Every person who has spent even a little bit of time in Pennsylvania’s forests knows what mountain laurel is. Hikers are familiar with it as it impinges on trails and seems to reach out and grab at packs and clothing. Hunters are familiar with it for many of the same reasons and its ability to hide game. Tourists flock to areas where it is prevalent to see it in bloom. And wildland firefighters are familiar with it for not only its propensity to burn, but also for its thick matted roots that resist line building. It is a pretty, but not fragrant flower that blooms in May and June. It is a wonderous event to visit a forest when the laurel is in full bloom. The town of Wellsboro even has a festival “The Laurel Festival” in June to celebrate the plant, complete with a Laurel Queen, parade and all the other events found in small-town festivals of that sort. It is so popular in Pennsylvania that 84 out of 9835 small watersheds have ‘Laurel’ in their name (second only to Mill at 121). There are even 18 places named in the Pennsylvania Gazetteer referring to Laurel.
Mountain Laurel (Kalmia latifolia) is sometimes referred to as calico-bush, or spoonwood. It is a broad leaf shrub that retains its leaves throughout the winter. It is a member of the heather family, Ericaceae, that is native to the eastern United States. The family of plants contains many common shrubs including huckleberries, blueberries, azaleas, cranberries and rhododendron. It can be found throughout the Appalachian Mountains from Maine to Florida and west to Indiana. Mountain Laurel is sometimes erroneously called Sheep Laurel, however sheep laurel is recognized as a distinctive species Kalmia angustifolia. The easiest way for a non-botanist to identify the two species is during the bloom. Mountain Laurel has light pink flowers and Sheep Laurel has darker, magenta blooms. The two species may be found in proximity to each other.
Mountain Laurel is the State Flower of Pennsylvania. (It is also the state symbol of Connecticut.) In 1933 the Pennsylvania General Assembly in a fit of indifference could not decide on a state flower. Some legislators favored the Pink Azalea (Rhododendron periclymenoides), others favored the Mountain Laurel. Compromise apparently was not an option. They passed two bills, one naming Mountain Laurel as the state flower, the other bill named the Pink Azalea as the state flower. Then they sent both bills to Governor Gifford Pinchot (a trained forester) and essentially said to him, “Pick one ya like!” Some accounts say that Gifford did not make the choice, but rather passed the decision on to his wife Cornelia. Whoever made the decision, Mountain Laurel became the State Flower of Pennsylvania on May 5, 1933.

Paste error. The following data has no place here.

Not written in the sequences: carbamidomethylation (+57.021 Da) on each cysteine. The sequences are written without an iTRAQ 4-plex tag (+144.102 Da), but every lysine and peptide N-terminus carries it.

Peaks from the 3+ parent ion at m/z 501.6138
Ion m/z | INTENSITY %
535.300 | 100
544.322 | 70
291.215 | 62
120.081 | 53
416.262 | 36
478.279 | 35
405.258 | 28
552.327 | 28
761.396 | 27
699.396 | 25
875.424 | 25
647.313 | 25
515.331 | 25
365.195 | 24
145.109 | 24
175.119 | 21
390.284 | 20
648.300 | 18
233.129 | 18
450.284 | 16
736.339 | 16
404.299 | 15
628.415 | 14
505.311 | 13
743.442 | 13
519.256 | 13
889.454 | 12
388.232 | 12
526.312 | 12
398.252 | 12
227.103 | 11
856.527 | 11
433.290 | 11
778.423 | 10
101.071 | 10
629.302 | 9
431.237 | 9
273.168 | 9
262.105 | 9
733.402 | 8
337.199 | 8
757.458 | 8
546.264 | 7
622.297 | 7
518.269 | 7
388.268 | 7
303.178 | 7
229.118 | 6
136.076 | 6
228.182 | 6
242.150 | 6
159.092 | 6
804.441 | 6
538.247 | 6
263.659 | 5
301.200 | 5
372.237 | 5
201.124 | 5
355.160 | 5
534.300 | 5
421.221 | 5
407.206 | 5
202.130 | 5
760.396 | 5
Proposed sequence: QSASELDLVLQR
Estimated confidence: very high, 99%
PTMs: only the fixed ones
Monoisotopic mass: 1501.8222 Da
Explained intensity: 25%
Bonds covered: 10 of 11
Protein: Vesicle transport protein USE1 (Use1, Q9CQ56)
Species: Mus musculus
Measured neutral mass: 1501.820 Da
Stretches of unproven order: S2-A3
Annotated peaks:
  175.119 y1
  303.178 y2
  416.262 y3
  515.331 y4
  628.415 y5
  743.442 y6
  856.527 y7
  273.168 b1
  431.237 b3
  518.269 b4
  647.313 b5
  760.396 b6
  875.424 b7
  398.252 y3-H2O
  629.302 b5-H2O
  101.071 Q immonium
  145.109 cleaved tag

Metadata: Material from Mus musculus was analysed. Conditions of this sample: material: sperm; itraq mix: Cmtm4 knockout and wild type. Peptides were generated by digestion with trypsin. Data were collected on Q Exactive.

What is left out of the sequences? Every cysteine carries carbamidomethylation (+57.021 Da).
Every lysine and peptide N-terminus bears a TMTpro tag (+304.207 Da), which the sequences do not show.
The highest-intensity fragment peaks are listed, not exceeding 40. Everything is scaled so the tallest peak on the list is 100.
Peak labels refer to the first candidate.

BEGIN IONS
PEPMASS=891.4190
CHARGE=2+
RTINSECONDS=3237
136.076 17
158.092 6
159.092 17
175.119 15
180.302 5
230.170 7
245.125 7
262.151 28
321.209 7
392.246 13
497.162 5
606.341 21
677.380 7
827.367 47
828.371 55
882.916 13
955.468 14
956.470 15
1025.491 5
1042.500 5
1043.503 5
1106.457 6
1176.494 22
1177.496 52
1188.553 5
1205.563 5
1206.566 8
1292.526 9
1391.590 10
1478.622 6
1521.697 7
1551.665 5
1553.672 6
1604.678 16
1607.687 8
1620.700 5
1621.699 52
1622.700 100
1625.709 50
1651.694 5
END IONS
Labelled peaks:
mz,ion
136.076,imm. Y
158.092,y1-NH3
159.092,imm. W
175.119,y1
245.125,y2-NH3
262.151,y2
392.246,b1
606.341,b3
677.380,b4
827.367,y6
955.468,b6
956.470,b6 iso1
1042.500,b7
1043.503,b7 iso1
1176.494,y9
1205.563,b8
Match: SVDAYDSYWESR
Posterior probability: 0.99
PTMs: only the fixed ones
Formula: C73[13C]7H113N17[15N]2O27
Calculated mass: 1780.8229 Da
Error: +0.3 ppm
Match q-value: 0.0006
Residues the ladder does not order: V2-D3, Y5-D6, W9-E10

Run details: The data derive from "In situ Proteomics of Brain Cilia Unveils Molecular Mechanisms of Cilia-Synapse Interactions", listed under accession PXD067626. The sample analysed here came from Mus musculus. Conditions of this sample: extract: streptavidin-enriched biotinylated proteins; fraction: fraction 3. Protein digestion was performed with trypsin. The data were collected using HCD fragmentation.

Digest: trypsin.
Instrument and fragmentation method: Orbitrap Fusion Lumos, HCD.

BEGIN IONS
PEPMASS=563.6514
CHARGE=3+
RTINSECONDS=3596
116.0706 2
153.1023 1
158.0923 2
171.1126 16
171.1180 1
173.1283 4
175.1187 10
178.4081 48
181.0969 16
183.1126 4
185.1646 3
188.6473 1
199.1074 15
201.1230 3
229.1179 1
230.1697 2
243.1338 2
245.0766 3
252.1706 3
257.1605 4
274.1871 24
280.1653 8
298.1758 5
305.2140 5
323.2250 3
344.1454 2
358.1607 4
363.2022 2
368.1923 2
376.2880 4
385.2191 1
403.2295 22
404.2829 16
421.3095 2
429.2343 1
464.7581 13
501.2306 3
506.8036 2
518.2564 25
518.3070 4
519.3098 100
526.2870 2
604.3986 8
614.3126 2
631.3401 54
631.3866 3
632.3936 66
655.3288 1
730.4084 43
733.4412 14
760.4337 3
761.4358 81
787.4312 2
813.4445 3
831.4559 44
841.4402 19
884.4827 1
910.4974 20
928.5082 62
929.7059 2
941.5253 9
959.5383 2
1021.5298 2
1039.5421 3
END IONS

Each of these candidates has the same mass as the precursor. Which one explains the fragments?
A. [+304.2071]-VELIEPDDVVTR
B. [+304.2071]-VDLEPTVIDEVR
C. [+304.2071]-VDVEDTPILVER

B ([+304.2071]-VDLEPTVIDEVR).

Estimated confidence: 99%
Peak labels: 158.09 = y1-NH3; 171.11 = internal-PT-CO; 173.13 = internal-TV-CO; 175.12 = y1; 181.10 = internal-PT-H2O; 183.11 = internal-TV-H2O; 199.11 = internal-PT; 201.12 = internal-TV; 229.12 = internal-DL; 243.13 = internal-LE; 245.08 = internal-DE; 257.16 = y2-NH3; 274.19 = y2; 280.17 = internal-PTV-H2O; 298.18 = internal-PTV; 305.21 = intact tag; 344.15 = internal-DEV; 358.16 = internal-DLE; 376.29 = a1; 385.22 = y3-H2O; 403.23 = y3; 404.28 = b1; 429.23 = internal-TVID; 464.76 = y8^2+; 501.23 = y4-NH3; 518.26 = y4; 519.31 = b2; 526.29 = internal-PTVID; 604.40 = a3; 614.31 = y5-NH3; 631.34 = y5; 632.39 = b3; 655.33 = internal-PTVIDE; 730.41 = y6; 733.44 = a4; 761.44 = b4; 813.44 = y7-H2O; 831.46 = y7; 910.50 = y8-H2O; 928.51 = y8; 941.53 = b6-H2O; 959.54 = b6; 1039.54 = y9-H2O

WARNING: POISONOUS PARTS: All parts. Highly Toxic, Maybe Be Fatal if Eaten!
If for some strange reason you happen to ingest Mountain Laurel, you should know that symptoms. They include: salivation, watering of eyes and nose, slow pulse, nausea, vomiting, sweating, abdominal pain, headache, tingling of skin, lack of coordination, convulsions, and paralysis. It is an Andromedotoxin, a toxic compound C31H50O10 found in members of the heath family (Ericaceae). Honey made from the blooms of the plant can also impart the poisoning. In short if you eat Mountain Laurel it is going to mess you up.
Mountain Laurel is a heavy, hard and strong wood, but it is somewhat brittle. It has yellow sapwood and a yellow-brown heartwood with red spots. It has a green weight of 63 lbs/ft3. By comparison White Oak is 47 lb/ft3, Eastern White Pine is 22 – 31 lbs/ft3, and Eastern Hemlock is 50 lbs/ft3 when green.